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Menopausal Mother Nature

News about Climate Change and our Planet


Methane keeps rising

Methane keeps rising. The image below shows methane flask measurements at Mauna Loa, Hawaii, since 2001. 

A recently-published article points out that prudent risk management requires consideration of bad-to-worst-case scenarios.

There is the danger that, as methane keeps rising, the clouds tipping point could be crossed. This danger is rarely discussed. How bad could it be? 

The MetOp-B satellite recorded a mean methane level of 1981 ppb at 393 mb on October 2, 2022 am, while plenty of methane was present over the Arctic Ocean at the three altitudes, as the compilation image below shows. 

This supports the possibility that large amounts of methane are getting released from the Arctic Ocean, with even more to follow. 

This 1981 ppb mean methane level translates into 396.2 ppm CO₂e at a 1-year GWP of 200. Destabilization of sediments at the seafloor of the Arctic Ocean could cause a large abrupt burst of methane to enter the atmosphere over the Arctic Ocean.

A doubling of the mean methane level could push up the mean methane level to twice as much, to 792.4 ppm CO₂e, which is only 407.6 ppm CO₂ away from the 1200 ppm CO₂e clouds tipping point that on its own could push up the temperature by some 8°C globally.

This gap of 407.6 ppm CO₂ could be more than covered by the current carbon dioxide level. The September 2022 carbon dioxide level at Mauna Loa was higher than that, at 415.96 ppm. Since the carbon dioxide level at Mauna Loa in September typically is at its lowest point for the year, this implies that a large abrupt burst of methane could cause the the clouds tipping point to be instantly crossed due to methane and carbon dioxide alone.

Since there are further forcers, such as nitrous oxide and CFCs, while further events and developments could additionally speed up the temperature rise, this means that the clouds tipping point could be instantly crossed with a burst of methane that is far smaller in size than the methane already in the atmosphere.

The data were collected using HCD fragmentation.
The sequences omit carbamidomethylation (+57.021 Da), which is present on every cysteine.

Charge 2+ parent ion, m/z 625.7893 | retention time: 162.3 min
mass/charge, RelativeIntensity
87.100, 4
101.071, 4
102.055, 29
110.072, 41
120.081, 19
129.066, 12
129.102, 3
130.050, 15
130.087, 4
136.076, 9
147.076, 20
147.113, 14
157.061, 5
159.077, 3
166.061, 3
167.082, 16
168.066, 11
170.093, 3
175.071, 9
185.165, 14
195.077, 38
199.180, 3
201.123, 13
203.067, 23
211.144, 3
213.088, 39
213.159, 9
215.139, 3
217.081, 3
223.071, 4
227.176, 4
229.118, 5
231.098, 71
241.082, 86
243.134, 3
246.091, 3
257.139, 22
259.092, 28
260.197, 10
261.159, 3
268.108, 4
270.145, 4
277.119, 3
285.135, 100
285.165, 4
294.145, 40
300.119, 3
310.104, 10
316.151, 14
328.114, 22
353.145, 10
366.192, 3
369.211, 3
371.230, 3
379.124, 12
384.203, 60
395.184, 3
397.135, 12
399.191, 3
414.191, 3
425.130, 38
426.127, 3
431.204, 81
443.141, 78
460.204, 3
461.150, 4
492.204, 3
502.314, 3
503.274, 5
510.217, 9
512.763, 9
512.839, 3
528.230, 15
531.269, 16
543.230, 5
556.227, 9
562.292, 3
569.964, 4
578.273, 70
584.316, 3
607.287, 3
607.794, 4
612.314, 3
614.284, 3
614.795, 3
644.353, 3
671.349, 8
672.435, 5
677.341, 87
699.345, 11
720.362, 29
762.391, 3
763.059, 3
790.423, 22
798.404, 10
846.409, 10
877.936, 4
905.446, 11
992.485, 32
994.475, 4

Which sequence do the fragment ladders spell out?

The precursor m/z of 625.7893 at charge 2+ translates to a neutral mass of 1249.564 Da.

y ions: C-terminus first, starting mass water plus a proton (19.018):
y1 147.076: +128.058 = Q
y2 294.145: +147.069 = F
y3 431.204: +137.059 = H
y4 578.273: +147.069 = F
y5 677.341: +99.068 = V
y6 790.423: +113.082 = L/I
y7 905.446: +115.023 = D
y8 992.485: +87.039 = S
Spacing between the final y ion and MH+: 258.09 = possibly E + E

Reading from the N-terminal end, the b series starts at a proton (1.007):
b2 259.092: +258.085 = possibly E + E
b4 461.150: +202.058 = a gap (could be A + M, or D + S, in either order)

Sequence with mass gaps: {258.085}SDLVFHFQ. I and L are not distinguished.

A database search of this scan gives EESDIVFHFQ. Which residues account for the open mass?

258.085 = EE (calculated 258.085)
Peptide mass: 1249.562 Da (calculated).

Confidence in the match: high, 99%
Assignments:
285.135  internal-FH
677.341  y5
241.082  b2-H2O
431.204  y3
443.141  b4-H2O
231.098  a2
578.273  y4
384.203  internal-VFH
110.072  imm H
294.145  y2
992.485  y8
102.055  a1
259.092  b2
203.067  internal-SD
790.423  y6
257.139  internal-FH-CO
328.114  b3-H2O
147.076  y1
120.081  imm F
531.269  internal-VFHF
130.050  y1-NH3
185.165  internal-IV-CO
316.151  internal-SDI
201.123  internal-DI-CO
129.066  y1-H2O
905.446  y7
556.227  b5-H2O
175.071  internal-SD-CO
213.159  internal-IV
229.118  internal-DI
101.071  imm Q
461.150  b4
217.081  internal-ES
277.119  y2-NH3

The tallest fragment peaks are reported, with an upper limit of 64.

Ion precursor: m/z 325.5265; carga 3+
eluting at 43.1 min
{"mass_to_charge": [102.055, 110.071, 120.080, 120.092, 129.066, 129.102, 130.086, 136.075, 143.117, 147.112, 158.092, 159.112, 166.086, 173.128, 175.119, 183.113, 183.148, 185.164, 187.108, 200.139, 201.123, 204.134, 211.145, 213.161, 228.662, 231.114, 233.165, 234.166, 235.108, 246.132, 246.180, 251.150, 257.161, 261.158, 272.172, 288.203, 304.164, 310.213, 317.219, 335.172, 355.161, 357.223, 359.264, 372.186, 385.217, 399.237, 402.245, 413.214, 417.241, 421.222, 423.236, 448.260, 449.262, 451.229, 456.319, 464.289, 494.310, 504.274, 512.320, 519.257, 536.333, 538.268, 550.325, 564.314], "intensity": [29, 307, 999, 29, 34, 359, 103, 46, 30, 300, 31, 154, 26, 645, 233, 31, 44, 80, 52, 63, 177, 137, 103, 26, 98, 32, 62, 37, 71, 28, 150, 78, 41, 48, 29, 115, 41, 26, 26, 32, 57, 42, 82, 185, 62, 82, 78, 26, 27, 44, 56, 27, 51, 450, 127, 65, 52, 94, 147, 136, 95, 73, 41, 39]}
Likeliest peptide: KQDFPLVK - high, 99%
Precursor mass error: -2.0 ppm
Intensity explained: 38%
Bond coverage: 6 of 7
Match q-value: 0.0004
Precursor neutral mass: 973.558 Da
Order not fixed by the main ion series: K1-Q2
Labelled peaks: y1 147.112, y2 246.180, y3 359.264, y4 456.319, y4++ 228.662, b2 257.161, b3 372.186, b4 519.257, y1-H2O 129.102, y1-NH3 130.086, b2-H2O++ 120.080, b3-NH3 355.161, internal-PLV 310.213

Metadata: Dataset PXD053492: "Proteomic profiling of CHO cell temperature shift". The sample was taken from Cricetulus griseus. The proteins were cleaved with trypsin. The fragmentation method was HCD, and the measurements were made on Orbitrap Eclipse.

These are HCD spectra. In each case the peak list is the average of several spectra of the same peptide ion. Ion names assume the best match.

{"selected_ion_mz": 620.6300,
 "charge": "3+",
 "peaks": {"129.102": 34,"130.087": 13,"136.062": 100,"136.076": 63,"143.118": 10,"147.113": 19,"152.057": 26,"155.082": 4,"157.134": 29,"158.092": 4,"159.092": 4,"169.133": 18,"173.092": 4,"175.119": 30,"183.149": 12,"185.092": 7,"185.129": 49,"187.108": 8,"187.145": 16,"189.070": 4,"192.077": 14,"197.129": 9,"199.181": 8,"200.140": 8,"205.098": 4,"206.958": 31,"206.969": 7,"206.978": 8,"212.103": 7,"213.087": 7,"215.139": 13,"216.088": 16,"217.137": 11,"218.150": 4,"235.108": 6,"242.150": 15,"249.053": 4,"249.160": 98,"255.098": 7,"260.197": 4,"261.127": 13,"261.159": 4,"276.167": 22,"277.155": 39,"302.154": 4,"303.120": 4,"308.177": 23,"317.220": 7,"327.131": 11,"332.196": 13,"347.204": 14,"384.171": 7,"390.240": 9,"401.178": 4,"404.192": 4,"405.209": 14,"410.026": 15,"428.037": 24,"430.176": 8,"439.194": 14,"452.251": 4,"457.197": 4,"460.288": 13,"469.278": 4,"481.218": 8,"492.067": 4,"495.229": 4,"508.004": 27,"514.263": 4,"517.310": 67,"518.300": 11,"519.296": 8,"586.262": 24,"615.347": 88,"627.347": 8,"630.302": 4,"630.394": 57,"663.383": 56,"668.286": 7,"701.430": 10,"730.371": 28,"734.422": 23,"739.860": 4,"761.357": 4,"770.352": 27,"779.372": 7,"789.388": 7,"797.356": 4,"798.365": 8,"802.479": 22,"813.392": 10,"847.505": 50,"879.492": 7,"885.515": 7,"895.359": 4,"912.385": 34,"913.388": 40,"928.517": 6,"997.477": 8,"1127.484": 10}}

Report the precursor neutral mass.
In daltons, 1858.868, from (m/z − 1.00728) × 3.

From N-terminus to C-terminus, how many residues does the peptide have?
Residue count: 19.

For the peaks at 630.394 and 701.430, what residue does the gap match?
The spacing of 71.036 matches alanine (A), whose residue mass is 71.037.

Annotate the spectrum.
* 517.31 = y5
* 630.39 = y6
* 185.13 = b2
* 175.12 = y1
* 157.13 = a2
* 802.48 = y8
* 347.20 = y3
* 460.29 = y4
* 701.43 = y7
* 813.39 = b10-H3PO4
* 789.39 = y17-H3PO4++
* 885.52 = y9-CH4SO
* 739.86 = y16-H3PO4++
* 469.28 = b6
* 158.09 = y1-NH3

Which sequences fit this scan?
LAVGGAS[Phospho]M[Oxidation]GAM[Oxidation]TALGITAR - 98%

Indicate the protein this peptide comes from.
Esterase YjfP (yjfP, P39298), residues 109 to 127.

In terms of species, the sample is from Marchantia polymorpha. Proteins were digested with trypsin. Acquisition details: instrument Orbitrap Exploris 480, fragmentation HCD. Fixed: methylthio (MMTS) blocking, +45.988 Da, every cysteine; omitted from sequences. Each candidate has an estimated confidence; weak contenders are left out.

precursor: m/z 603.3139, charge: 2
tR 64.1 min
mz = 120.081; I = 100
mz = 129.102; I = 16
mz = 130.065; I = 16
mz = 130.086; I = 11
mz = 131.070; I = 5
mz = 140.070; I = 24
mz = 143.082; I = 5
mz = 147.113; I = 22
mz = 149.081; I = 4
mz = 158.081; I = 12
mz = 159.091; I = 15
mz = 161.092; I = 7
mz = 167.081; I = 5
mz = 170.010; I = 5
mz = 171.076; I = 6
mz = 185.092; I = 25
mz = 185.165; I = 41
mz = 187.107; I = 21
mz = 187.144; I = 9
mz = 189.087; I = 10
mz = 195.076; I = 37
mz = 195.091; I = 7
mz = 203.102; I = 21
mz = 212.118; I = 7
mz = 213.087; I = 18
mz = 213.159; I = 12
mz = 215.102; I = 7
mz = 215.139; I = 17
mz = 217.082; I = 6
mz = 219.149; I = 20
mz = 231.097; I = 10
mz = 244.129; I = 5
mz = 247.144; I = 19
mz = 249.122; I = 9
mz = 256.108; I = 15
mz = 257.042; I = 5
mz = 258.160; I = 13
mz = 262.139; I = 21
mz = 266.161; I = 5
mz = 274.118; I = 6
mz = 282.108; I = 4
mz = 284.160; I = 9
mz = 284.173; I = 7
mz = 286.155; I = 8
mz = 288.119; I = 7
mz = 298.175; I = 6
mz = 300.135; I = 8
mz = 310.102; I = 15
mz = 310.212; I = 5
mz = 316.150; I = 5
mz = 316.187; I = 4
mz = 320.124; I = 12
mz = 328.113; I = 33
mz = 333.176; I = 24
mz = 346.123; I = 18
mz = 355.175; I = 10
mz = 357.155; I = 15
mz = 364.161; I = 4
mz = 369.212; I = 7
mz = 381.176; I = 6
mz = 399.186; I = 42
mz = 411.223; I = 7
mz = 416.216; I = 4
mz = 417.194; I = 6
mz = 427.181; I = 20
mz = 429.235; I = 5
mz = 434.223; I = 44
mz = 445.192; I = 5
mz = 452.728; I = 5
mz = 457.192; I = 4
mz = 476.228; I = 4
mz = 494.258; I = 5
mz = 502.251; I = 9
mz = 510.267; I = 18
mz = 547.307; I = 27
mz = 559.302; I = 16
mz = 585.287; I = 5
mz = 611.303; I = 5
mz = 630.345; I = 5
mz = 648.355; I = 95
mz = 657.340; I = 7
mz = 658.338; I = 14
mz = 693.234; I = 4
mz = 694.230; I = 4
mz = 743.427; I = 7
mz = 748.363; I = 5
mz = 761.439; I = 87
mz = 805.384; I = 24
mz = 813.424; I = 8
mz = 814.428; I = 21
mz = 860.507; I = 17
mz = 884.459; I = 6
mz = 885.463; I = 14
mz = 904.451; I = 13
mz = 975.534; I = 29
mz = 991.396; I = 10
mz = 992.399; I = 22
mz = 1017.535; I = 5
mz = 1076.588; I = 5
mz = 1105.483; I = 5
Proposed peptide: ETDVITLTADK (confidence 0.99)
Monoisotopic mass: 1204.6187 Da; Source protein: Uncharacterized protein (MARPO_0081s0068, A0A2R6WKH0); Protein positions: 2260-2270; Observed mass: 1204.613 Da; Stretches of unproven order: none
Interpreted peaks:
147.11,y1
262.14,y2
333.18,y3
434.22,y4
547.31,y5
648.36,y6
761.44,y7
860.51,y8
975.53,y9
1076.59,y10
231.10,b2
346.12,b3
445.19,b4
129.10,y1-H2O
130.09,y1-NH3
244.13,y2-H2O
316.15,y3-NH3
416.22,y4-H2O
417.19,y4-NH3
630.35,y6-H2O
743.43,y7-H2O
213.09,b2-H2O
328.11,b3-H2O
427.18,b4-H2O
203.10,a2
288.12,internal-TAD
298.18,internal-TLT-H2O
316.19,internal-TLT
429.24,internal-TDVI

That’s not even the worst-case scenario. In the above calculation, global mean methane levels are used. However, there is a possibility that low-lying clouds could at first break up and vanish abruptly at one specific point, due to a high methane peak, and that this could lead to break-up of neighboring clouds, propagating break-up across the globe and thus pushing up the temperature rise virtually instantly by some 8°C globally. 

The MetOp satellite recorded a peak methane level of 3644 ppb and a mean level of 1944 ppb at 367 mb on November 21, 2021, pm, as discussed in an earlier post. This 3644 ppb translates into 728.8 ppm CO₂e, again at a 1-year GWP of 200. This is 471.2 ppm CO₂e away from the clouds tipping point and that 471.2 ppm CO₂e could be covered by the carbon dioxide, nitrous oxide and CFCs currently in the atmosphere.

There are further scenarios that could cause the clouds tipping point to be crossed soon, e.g. if the rise in methane kept following a trend such as depicted in the image below. 

The situation is dire and the right thing to do now is to help avoid or delay the worst from happening, through action as described in the Climate Plan.
• NOAA – Global Monitoring Laboratory

• Climate Endgame: Exploring catastrophic climate change scenarios – by Luke Kemp et al.
• The Clouds Feedback and the Clouds Tipping Point

• NOAA – MetOp satellite

• The Importance of Methane in Climate Change

• Overshoot or Omnicide?

• Human Extinction by 2022?• Cataclysmic Alignment
• Climate Plan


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